"The means of cure and prevention are not far from each one of us, nor does their use demand great expenditure of time and effort. Each one by taking a little thought can do more than might at first appear without becoming either a trained expert or an income altruist, and his service will weigh double when it is done, not in the patronizing spirit of the benefactor, but in the democratic spirit of the good neighbor." Expressing the conviction that there must be a wider recognition among charitable people of the need for a modification of methods to meet present day conditions if there is to be any great social advance, Miss Richmond states her purpose in writing her book to be "a description of the various ways in which modern Samaritans may use the inns and innkeepers of today in assisting those who have fallen among thieves.'
No attempt is made to interpret neighborliness in all of its aspects, but consideration is given to the bad conditions and remedial agencies that surround some of our poorer neighbors, including the city children at play, at school, at work, at home and in the streets; men and women who make the goods we buy; tenants who live in the houses we build and rent; men without homes who stop us on the street; families that have been worsted in life's struggle by accident or death; and the sick who should have been strong and well. Perhaps the most helpful feature of the book is, that in each chapter there are definite suggestions given for dealing with problems of one kind and another that come up for solution to the individual good neighbor, at his home, his office, the meeting and elsewhere. The book ought to be read by every one connected with such organizations as the King's Daughters, the Neighborhood Guild and philanthropic committees. It will give little encouragement to that dilettante class that loves to be entertained with sweet sounding lectures and talks upon love and charity in the abstract, but it ought to be helpful to all who really desire to serve men, be it in ever so small a degree.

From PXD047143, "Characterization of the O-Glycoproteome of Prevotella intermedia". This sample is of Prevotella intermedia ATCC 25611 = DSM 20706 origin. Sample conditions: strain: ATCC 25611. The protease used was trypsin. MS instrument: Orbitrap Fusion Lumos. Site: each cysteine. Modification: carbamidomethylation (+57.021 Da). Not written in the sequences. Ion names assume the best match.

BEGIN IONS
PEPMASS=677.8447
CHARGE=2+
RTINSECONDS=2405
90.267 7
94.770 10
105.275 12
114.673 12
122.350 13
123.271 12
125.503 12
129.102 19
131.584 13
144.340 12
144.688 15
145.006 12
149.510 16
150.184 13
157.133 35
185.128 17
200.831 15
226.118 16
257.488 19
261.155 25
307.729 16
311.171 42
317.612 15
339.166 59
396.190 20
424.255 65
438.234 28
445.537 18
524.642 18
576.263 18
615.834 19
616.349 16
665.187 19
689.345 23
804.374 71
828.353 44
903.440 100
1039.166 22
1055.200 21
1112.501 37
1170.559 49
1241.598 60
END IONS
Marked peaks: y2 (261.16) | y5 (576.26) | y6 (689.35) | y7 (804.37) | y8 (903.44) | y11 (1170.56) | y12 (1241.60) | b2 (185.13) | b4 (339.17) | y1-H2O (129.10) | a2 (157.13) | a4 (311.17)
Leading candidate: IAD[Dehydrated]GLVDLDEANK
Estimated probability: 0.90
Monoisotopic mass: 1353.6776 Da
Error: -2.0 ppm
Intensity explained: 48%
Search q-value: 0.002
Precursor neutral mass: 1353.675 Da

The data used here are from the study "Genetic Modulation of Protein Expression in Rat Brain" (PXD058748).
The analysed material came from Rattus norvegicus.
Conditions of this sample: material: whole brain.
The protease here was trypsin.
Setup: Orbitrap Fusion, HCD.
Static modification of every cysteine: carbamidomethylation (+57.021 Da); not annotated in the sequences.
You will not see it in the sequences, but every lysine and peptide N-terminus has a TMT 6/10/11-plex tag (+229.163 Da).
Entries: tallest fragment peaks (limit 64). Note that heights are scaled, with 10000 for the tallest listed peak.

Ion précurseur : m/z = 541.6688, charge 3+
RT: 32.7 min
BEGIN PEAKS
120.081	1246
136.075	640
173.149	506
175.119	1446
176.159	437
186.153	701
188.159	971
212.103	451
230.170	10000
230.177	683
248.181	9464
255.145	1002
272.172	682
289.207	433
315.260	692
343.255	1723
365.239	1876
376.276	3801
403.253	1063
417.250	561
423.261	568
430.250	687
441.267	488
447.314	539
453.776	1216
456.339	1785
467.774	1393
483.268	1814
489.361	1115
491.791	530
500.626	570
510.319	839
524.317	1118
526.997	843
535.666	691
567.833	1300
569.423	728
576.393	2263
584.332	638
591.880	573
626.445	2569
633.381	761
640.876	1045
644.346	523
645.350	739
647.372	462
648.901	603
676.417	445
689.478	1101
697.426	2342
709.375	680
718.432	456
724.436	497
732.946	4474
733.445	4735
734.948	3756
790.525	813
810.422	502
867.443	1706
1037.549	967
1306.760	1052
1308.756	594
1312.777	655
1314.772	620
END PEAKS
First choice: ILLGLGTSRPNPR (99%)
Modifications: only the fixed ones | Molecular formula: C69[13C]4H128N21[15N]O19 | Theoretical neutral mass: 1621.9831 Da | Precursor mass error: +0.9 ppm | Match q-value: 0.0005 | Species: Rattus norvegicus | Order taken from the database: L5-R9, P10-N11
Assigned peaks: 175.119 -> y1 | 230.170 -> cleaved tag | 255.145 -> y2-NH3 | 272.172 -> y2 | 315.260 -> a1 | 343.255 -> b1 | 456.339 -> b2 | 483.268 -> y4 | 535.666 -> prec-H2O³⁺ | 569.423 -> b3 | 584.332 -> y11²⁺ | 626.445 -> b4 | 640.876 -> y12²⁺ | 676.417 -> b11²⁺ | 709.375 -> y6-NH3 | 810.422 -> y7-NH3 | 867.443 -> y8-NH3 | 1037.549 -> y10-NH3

The book has been published by J. B. Lippincott & Co., and may be had from the Friends' Book Association for 60 cents.
ARTHUR M. DEWEES. Chairman of Philadelphia Yearly Meeting's Philanthropic Committee.
FROM A FRIEND IN HOLLAND—III. After reading Through the Gates of the Netherlands" I felt as though it was scarcely worth while for me to write you any more letters, for Miss Waller seems to have told about every place we have visited and even many of our personal experiences. I really only need to refer you to the proper pages and there you will find all I should write. As we read the book sitting round our own cozy fireside in Villa Bosch Hoek, not ten minutes walk from her Villa Antoine, we passed in review the pleasures and trials of our first weeks of housekeeping, and heard once more the sweet bells of Middelburg and wandered again through the streets of "dear old Dort."